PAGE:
Natalie Hart, Pieces of Me
by Timon Rijntjes
'Trauma does funny things to a person's brain. Some people block out events completely, but for many the problem is that the memory becomes fragmented,' observes Emma as she interviews dozens of Iraqis in her Baghdad office. They have come to apply for American citizenship, and it is Emma's job to provide the Immigration Service with a detailed report on the interviewees' lives and backgrounds. Pieces of Me, Natalie Hart's debut novel, is, in a way, a literary record of Emma's own story. The novel is fragmented as the result of a series of distressing experiences, and can be considered a trauma novel as it deals extensively with the reciprocity between loss, memory and healing.
Baghdad's fortified International Zone becomes Emma's new home after the impromptu departure from her family in Britain, and her work provides her with a sense of purpose. Acknowledging that Baghdad, however, can only ever be a temporary home, she moves to Colorado with an American soldier, Adam, with whom she has fallen in love back in Iraq. Unfortunately for the newly-weds, Adam is soon to be redeployed, and Emma finds herself in the hollow role of military spouse.
While Baghdad, war-ridden but also familiar and exciting, is accessible again to her unreachable husband, Emma struggles to settle down in the alien town of Colorado Springs; Pieces of Me is first and foremost a novel about identity and belonging. In exploring these themes, Hart deploys a straightforward writing style whose depth is not found in the intricacy of language, but in the emotions it broaches and the images it conveys. From personal experience I can say that even those who pride themselves on a so-called immunity to this supposed sentimentality are not safeguarded from the occasional lump-in-throat sensation. This is not surprising given the multitude and vehemence of upsetting events Emma has to cope with. These tragic backstories provide a compelling contrast to Emma's rather boring life as a military spouse, which consists of visits to an art class, the mentoring of an Iraqi teenager, and the occasional mental breakdown. But on the other hand, the necessity of these subplots to maintain the reader's attention is indicative of a lack of character development in the midsection of the book.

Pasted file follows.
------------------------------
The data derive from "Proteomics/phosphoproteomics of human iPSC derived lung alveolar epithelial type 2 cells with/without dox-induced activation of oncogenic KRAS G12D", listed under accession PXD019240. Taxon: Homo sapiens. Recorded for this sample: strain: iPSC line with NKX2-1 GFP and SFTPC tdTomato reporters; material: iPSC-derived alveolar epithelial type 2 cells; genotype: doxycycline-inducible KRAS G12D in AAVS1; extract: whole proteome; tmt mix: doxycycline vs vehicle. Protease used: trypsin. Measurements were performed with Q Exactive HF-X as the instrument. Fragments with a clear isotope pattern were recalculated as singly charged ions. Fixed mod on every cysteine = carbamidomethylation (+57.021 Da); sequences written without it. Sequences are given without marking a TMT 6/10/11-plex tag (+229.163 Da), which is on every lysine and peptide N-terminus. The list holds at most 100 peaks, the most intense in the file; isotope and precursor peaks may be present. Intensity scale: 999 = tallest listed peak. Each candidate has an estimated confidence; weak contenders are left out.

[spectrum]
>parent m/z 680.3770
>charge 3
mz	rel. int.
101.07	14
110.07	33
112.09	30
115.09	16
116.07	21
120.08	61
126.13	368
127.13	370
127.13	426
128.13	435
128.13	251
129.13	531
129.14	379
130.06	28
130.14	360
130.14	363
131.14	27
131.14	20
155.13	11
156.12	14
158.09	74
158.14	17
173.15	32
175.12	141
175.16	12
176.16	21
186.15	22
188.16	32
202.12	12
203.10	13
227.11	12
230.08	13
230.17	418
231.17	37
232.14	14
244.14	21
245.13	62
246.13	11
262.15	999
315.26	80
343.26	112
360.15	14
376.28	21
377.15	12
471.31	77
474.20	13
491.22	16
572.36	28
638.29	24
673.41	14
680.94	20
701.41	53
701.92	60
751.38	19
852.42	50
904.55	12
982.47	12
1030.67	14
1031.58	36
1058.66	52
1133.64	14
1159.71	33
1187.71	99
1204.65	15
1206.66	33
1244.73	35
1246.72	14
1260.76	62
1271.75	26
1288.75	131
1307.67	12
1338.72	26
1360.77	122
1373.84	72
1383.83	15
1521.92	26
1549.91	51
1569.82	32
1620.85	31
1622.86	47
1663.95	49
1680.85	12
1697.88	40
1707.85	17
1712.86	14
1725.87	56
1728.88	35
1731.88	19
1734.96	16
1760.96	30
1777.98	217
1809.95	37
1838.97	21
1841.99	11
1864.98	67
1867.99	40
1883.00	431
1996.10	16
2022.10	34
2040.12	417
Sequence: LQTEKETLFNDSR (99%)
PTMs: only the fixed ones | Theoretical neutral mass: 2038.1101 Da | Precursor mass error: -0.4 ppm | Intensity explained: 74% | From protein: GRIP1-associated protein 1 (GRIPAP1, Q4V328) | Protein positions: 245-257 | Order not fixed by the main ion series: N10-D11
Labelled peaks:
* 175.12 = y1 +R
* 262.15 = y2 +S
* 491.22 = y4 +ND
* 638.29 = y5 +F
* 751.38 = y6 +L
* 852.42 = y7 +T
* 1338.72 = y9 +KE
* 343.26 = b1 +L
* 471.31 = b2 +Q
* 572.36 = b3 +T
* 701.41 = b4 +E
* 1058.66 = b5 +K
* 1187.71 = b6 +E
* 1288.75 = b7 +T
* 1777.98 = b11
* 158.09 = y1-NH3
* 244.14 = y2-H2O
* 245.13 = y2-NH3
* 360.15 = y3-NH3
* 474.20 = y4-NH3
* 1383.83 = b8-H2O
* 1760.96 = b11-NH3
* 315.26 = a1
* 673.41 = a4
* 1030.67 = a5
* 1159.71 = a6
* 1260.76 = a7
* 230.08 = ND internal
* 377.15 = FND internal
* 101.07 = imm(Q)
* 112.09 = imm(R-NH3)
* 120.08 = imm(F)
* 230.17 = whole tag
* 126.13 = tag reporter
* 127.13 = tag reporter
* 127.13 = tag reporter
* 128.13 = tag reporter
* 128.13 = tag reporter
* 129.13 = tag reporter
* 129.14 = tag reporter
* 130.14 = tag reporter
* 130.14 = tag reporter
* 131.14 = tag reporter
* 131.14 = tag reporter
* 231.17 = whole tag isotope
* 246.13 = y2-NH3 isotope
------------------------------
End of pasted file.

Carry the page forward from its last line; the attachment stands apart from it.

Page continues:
Adam's character, on the contrary, drastically changes during his deployment as the result of a traumatic incident. When he finally returns home, shell-shocked, he takes Iraq with him. Pieces of Me is a firm reminder that war is not restricted by geographical boundaries and calendar dates. Hart's approach highlights that war is primarily a human affair, not a political one.
Long before Baghdad, Emma had started to collect pieces of glass and stone, reminders of places, people, and events, a habit she upholds throughout book. Inspired by her art class she attempts to unite them all in a mosaic. Up until the last page you are captivated to find out if any such unification will ever be achieved.